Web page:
Willi Weinert: »Mich könnt ihr löschen, aber nicht das
Ein Führer durch den Ehrenhain der Gruppe 40 am Wiener
Zentralfriedhof für die hingerichteten WiderstandskämpferInnen
Facing the Group 40 at Vienna´s Central Cemetary – part of the Honour Grove
where executed Austrian victims of ideological and political persecution during
the period between 1938 and 1945 have been interred1 – the viewer is
confronted with many small memorial stones, arranged irregularly in eight double
rows. Most of them are made of cast stone, installed at the end of the fifties
when the Group 40 was refurbished, and holding one to three names engraved at
the polished front. They replaced the temporary wooden crosses erected just
after 1945 by family members and friends. There are also some stone slabs
mounted on a metal stand, some of them having weathered the time, such as the
one for the couple Maria and Rudolf Fischer. In some cases family members and
friends erected individual grave stones, such as the ones for Rudolf and Oskar
Klekner, Georg Strecha and Hans Zeidler. On others only the family name has been
preserved (with not always the correct spelling). Sometimes the dates of birth
and death are missing or merely nicknames make identification extremely
difficult. In one case it was nevertheless possible. Some are but marked „Unknown
Victim“ and others briefly recount the story of life and death of the victims,
persecuted and eventually decapitated by a ruthless regime which denied even the
fundamental humanitarian rights. Here are some of the texts: Died for Austria´s
freedom – Your life was a continued struggle, Your death our commitment (Johann
Dragosits); You died so that Austria could be resurrected (Hedy Urach); You
suffered so that we could live (Friedrich Muzyka, 1945); You were everything for
us – husband, father, brother and comrade (Franz Bernert); He died for Austria –
may the people appreciate his sacrifice (Fritz Hedrich); What is preserved
herein was the whole world for me (Otto Rosenberger); He died for Austria (Otto
Kubak); For us you gave your life – we shall never forget you (Franz Neubauer);
He died for Austria´s freedom (Ferdinand Kosztelny); If the seed is embedded in
the soil, it dies but it bears many a precious fruit (H.G.Heintschl-Heinegg) On
a broken piece of stone, originally a commemorative plaque for Alfred Fenz found
amid the scrubs proliferating in Group 40 and detected in the course of our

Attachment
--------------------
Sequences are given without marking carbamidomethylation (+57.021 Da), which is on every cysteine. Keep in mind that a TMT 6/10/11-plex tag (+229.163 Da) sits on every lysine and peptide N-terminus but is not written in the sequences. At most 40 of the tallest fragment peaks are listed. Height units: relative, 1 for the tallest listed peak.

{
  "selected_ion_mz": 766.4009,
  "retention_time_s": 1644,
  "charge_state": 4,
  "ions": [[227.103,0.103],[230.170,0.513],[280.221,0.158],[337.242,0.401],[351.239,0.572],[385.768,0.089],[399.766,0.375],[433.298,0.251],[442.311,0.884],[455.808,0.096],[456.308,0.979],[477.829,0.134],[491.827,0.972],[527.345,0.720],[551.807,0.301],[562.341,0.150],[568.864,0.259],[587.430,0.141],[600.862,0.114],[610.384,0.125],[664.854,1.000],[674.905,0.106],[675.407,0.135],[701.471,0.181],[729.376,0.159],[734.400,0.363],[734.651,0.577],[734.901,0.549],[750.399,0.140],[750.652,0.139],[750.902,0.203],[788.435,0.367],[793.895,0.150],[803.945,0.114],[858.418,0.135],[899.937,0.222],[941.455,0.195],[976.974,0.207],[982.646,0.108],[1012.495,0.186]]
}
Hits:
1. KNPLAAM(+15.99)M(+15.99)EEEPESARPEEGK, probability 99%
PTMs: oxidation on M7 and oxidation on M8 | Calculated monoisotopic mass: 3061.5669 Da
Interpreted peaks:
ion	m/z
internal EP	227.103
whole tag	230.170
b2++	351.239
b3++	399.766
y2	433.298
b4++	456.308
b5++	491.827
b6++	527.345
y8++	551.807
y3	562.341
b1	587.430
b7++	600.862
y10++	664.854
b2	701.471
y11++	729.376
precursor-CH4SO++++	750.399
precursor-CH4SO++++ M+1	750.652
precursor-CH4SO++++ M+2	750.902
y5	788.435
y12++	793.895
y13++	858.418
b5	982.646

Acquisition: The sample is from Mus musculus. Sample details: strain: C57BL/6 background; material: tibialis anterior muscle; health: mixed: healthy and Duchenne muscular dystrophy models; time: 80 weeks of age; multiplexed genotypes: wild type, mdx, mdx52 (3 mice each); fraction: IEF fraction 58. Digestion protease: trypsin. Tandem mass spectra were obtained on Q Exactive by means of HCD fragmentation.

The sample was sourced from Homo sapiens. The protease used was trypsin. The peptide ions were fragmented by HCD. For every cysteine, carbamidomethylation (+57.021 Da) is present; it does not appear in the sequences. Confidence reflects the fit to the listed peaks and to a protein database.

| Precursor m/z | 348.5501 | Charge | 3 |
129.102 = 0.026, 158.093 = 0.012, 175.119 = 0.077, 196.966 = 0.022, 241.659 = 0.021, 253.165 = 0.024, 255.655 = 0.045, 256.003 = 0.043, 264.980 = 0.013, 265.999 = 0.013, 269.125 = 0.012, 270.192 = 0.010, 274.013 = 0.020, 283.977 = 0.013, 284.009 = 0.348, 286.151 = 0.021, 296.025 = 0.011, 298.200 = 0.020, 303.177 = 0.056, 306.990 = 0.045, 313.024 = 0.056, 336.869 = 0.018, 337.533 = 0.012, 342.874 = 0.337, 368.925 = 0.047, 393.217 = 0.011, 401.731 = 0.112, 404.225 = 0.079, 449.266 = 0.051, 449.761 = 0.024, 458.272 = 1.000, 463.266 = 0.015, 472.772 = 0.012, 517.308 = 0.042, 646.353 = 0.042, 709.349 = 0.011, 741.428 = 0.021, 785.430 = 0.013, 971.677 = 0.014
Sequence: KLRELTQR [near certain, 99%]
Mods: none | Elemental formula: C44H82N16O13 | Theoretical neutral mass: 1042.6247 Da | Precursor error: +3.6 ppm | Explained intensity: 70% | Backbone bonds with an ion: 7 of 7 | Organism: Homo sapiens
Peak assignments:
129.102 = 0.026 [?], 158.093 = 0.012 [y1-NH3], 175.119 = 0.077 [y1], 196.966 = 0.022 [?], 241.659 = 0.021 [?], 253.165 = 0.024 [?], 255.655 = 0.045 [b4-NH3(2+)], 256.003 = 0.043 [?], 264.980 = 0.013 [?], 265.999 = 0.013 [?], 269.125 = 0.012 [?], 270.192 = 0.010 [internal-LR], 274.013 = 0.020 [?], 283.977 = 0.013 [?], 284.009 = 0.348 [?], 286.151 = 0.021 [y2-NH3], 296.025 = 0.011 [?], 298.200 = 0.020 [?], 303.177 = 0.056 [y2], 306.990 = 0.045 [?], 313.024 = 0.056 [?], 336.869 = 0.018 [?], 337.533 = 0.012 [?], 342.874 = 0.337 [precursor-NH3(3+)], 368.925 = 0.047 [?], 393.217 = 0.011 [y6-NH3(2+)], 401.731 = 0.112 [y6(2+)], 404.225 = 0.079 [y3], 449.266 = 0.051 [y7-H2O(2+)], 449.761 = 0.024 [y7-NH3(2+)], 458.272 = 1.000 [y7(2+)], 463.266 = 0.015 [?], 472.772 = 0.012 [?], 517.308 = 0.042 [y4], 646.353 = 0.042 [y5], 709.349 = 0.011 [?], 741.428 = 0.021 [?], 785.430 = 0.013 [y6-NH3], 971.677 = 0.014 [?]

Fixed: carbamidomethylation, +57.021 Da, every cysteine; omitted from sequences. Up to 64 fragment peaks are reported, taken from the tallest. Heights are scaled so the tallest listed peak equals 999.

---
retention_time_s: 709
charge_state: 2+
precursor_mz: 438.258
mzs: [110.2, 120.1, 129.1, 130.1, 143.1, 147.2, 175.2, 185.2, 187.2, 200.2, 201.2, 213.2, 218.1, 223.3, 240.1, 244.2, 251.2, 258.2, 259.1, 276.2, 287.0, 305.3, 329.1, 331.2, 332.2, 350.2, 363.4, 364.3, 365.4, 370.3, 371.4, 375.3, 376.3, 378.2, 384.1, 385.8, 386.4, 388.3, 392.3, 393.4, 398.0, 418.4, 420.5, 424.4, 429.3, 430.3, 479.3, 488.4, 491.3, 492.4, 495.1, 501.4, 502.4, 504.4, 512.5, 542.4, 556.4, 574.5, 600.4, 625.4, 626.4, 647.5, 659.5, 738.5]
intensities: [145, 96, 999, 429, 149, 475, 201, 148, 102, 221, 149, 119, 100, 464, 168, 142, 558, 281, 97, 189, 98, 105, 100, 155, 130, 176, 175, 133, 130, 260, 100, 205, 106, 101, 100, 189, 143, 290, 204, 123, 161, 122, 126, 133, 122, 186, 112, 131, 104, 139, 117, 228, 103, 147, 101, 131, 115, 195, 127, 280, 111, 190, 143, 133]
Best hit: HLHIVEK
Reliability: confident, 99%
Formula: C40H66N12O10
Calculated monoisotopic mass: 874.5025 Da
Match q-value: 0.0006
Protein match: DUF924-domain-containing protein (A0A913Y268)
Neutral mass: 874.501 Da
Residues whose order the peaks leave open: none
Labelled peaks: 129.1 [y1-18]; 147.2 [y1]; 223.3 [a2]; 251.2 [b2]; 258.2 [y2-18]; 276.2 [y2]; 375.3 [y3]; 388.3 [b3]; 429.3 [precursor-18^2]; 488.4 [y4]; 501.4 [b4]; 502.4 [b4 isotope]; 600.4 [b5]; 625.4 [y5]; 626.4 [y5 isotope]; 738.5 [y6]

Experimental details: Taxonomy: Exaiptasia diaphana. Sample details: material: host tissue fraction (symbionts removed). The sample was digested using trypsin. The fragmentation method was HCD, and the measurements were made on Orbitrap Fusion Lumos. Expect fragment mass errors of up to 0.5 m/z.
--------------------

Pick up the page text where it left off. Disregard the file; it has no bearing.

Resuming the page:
investigations, this message was identified: You fought and You died for
Austria´s freedom – we shall never forget You. There is still space where a
medallion must have been – bearing his photograph . However, on the cast slab
later erected there is no trace of it and the text was reduced to Died for
In Group 40 there are almost 400 gravestones – in memory of about 500 persons.
In this paper more than 570 names are mentioned that were associated with Group
40 because in the biographies names of persons were also included which appear
in the list of persons in Group 40 with allocated numbers though no stones or
plaques were found. There are also stones for persons who (according to the
Administration of the Cemetary) were exhumed and at the request of their
relatives transferred to other cemetaries. It has turned out that in some cases
the location of the gravestones does not correspond to the numbers allocated by
the Registry. Often up to four persons were allocated to one grave, buried in a
pit-like structure, indicating Roman numerals I – IV in the records. We also
have to bear in mind that most of the dead were sent to the Anatomical Institute
for purposes of autopsy (mostly the head was used) and only parts of the remains
of different persons were interred together (as confirmed by contemporary
witnesses); this implies that the memorial site has more of a symbolic character
than other sites where the name corresponds to the person interred therein. (cf.
Chapter Zum Umgang mit den Leichen der Hingerichteten , p. 27)
In contrast to all those buried in Graves of Honour at Vienna´s Central Cemetary
who are listed painstakingly in a catalogue, only older people, friends or
comrades or those especially interested in this part of history know exactly
whose grave may be found where in Group 40. For all others the chances are slim
for obtaining more precise information as to details concerning this Grove of
Honour. Since up to now there has been practically no information available to
identify the names chiselled into stone (except to specialists), the idea took
shape that perhaps a kind of catalogue or small booklet might make it easier to